The result? You spot mistakes more easily!

You may find you don’t need all of these techniques to get into a good proofreading flow. In fact, it might be best if you choose one at a time, and make several passes – but don’t forget to let the work breathe in between!

Do you do your own proofreading? Have you tried any of these techniques? Which is your favorite? Let us know all about it in the comments!


Join the Discussion on “Catch More Mistakes with These DIY Proofreading Techniques”

  1. Letting it breathe helps a lot. Reading aloud helps with rhythm not finding mistakes for me because I know what the word is supposed to be so it’s easy to your when what is actually on the screen is you. I love reading backwards, but it gets tedious with a large manuscript. I’m gonna try changing the font size and color.

    1. AutoCrit says:

      Thanks, Tracy. Weird font and colour combinations really throws you off, so that’s definitely one to try for the added focus. Hope you find it useful! Nice observation on the reading aloud part, too – you’re quite right, when you’re so used to the text it can be easy to read right over typos. One for the earliest proofing stages, that.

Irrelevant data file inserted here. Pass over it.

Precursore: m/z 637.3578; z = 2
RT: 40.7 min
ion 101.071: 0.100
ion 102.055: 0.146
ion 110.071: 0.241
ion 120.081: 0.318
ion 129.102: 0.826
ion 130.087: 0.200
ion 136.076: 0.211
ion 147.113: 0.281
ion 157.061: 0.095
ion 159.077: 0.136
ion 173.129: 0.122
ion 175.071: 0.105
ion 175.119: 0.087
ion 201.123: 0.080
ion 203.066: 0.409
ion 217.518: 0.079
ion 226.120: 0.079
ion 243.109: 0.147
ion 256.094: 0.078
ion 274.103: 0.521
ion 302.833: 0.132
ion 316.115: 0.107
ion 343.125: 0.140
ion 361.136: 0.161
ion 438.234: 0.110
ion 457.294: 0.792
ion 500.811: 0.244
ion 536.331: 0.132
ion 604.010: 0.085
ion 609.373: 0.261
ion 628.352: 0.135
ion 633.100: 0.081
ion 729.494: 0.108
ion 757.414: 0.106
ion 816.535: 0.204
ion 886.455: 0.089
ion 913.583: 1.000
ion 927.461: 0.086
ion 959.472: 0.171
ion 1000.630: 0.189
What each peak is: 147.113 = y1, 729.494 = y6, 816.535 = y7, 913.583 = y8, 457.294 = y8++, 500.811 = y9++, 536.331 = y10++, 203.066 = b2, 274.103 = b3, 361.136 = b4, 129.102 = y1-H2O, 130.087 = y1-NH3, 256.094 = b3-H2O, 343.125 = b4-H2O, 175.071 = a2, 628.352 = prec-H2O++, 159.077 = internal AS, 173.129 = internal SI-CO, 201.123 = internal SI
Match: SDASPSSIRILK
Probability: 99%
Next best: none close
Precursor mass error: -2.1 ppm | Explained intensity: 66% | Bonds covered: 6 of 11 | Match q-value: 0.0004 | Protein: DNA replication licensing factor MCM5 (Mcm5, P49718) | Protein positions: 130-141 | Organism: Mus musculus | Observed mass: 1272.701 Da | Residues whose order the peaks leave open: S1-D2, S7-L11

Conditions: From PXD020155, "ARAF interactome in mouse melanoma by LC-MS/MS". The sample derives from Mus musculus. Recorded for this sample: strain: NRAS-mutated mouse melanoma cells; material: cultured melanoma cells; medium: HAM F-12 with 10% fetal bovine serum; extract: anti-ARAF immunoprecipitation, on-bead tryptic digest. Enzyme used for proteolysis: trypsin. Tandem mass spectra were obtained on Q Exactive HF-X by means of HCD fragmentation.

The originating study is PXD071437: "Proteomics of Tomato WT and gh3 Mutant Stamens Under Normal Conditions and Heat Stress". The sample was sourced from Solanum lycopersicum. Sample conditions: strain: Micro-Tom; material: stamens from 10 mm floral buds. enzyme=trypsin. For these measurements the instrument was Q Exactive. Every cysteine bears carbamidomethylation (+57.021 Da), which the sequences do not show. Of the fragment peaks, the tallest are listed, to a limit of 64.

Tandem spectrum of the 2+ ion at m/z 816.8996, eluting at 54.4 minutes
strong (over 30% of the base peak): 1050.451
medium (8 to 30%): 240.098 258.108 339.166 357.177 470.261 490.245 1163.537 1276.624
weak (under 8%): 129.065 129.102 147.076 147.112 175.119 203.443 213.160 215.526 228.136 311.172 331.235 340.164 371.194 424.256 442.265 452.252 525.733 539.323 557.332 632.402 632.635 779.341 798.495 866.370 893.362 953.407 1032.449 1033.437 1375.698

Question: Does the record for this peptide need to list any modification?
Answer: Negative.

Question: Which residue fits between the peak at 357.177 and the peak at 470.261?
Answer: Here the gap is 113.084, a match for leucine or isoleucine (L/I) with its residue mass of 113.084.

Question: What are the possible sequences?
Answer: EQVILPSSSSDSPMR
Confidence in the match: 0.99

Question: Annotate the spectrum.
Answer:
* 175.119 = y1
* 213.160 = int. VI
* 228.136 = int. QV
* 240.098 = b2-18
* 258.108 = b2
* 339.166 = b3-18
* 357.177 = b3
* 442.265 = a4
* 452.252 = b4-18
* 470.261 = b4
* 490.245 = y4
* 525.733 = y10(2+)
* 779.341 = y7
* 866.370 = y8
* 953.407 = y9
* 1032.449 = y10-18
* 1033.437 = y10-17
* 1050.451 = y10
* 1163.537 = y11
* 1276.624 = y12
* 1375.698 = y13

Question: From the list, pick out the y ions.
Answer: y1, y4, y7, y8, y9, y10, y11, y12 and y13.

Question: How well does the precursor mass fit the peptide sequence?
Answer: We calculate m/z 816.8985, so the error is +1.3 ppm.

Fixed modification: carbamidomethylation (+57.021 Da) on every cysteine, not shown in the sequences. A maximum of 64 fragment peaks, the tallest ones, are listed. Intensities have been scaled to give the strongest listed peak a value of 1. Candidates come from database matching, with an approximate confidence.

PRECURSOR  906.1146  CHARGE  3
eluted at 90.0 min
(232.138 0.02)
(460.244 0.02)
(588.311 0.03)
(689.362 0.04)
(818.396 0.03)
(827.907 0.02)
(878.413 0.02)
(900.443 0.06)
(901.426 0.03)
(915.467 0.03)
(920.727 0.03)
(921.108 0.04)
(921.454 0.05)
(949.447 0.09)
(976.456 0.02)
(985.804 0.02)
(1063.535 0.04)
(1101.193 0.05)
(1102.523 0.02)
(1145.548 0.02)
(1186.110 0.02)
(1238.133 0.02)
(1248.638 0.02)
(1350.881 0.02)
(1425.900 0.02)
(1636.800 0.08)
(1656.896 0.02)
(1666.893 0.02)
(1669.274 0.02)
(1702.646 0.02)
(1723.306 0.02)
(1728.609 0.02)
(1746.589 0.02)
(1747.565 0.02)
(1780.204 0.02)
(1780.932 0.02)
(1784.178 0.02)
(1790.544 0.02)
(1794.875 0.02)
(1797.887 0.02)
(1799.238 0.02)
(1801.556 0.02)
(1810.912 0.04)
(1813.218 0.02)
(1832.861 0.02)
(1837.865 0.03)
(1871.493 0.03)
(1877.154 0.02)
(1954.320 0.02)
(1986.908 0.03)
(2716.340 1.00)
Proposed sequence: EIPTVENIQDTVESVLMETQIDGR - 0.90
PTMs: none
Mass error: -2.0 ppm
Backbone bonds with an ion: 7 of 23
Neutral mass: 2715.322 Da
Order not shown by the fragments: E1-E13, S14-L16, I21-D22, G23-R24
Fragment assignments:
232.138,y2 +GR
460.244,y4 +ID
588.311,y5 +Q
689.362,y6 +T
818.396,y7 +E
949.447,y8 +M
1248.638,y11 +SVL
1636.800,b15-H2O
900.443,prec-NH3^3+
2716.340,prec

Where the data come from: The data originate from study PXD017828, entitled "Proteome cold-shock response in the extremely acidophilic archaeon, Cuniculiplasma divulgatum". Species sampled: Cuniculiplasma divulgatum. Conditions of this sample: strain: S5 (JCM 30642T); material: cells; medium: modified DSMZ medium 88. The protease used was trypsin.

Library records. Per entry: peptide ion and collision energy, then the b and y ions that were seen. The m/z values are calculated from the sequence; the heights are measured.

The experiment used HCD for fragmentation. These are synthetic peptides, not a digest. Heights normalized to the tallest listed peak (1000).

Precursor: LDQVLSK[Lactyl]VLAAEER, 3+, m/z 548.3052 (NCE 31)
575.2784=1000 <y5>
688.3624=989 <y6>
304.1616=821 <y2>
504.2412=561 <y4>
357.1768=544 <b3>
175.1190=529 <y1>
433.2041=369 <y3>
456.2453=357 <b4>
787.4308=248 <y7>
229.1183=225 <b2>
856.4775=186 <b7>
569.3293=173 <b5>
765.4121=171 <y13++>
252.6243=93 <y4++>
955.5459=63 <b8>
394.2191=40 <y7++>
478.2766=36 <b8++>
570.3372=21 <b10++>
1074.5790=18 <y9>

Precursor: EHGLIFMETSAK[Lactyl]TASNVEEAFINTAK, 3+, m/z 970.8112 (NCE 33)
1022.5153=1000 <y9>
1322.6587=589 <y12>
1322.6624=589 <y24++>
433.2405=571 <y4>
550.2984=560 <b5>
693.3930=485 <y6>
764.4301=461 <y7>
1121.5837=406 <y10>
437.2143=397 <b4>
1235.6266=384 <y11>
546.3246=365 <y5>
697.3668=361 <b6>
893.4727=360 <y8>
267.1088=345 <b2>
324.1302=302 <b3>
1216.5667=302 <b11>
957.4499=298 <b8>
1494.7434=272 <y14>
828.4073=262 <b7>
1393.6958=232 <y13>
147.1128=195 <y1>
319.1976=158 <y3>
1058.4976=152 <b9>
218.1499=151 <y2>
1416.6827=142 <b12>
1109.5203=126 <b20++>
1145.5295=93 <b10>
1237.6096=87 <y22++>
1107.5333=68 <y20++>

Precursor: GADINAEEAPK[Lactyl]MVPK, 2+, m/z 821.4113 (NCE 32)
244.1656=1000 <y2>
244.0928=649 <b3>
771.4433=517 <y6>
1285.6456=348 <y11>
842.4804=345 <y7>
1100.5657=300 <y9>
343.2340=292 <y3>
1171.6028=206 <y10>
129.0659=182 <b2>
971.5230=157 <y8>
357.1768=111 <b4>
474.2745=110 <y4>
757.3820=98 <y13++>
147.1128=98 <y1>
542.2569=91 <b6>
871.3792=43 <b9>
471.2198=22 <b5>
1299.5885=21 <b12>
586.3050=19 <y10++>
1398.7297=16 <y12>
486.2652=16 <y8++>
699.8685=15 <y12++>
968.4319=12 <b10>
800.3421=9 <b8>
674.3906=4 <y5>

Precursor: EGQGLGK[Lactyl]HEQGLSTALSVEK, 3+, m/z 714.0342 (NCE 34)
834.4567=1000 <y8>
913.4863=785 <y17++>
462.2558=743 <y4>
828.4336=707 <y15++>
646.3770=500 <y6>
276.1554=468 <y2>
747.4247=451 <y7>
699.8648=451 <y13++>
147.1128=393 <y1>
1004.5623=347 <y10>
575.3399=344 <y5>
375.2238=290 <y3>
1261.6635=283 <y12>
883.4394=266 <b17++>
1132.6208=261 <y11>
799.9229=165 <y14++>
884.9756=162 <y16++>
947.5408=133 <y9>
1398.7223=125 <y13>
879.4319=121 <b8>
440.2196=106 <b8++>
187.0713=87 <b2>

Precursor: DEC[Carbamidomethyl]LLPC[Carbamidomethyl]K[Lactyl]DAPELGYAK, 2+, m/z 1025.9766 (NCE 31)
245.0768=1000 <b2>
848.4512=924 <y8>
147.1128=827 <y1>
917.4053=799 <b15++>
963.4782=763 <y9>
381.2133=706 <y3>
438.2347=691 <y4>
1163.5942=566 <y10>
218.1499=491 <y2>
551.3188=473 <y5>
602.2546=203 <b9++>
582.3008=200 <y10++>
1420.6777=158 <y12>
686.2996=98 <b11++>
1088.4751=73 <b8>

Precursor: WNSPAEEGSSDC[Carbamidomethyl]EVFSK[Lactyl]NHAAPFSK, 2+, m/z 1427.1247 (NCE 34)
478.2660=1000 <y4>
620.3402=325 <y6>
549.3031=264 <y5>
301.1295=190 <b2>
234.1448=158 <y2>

2. Adam says:

    Good article.
    But I didn’t see Scotch on the list.


    1. AutoCrit says:

      Knew we forgot something, Adam! Haha!

  3. Robert Ronning says:

    Good tips. Yes, thanks for reminding me about font changing–it helps. I just resurrected a piece I’ve let breathe for five years. I’m sure it had electronic cobwebs, plus, it was an earlier version of MS Word. Thanks!

    1. AutoCrit says:

      Thanks for your thoughts, Robert, and best of luck with the piece! Always interesting to see how far along you’ve come when you revisit something so old, and how your mind suddenly comes alive with new ideas to introduce to it.

  4. Petra Bosse says:

    These were great suggestions and I will definitely try a couple. With the ridiculous cost of professional editing, all suggestions are welcome. One thing I also do is edit on a printed copy as well as the screen. Keep the great tips coming. Petra

    1. AutoCrit says:

      We should probably add that one in, these days, Petra – also proof on paper!

  5. Bonnie says:

    These techniques are good ones. I’ve tried some of them but the idea of changing font or background color makes a lot of sense. I proofed my first novel 13 times and still kept finding mistakes. That was before I knew about auto-crit. I used your free version, which was excellent, and learned a lot about writing from that. There is so much to learn about writing thatI am still learning. I’ve written three novels and co-authored two short story collections. Thanks for these tips. I shared the information.

    1. AutoCrit says:

      Keep up the good work, Bonnie!